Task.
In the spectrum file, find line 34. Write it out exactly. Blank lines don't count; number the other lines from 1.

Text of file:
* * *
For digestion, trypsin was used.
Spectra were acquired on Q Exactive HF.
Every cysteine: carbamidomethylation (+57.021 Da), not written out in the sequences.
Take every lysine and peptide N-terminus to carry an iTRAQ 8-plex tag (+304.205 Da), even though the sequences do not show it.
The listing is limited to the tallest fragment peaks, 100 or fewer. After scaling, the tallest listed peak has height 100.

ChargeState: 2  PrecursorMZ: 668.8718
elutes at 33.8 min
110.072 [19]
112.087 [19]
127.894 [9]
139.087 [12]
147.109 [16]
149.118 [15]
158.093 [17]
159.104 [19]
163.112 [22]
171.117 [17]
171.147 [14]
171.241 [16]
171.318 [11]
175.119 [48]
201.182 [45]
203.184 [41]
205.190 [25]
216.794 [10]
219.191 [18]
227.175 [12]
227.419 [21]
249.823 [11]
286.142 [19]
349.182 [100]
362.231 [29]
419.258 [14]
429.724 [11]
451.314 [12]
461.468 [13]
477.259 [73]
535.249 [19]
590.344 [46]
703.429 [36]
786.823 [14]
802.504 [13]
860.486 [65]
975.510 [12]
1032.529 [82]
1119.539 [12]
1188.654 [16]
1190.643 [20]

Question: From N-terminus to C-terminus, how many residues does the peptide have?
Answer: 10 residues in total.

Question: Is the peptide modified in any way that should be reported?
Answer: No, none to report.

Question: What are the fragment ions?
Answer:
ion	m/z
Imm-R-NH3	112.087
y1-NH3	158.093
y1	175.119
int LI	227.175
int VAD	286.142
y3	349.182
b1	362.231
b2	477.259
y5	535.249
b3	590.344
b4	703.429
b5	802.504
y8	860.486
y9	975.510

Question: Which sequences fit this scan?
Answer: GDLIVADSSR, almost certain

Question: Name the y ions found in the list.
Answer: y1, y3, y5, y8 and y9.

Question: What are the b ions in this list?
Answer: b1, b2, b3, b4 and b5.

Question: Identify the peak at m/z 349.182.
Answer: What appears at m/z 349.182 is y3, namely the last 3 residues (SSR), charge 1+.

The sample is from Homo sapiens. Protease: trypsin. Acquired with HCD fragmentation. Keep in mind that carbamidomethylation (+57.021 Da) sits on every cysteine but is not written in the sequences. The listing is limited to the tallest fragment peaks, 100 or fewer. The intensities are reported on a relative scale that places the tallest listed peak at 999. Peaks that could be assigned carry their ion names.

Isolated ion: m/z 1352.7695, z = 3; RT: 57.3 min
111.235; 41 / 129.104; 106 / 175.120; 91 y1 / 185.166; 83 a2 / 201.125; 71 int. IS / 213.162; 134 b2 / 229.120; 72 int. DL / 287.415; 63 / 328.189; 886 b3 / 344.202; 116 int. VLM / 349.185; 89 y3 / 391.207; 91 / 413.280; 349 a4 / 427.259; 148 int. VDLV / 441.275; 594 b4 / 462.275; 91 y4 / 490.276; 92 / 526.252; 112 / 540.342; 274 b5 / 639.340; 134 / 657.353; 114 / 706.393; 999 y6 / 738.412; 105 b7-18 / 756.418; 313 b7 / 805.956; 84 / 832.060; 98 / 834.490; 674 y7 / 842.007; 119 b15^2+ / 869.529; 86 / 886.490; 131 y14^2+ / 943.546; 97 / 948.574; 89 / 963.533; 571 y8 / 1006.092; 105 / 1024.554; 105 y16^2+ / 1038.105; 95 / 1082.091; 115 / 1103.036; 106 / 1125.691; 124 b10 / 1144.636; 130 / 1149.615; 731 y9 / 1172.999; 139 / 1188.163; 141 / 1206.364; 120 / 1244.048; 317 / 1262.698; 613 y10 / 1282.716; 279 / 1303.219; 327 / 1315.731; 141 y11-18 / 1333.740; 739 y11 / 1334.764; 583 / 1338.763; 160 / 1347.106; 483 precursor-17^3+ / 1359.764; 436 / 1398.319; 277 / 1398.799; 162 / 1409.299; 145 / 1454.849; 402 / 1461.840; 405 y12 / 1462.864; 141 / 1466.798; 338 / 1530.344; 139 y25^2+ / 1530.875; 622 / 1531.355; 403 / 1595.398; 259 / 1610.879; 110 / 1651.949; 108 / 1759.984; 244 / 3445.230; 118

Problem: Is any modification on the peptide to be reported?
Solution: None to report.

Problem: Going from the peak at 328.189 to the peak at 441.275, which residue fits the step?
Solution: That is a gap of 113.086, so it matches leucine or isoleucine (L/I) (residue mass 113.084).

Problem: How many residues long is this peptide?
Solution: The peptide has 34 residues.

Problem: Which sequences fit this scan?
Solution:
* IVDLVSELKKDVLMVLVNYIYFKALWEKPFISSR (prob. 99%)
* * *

429.724 [11]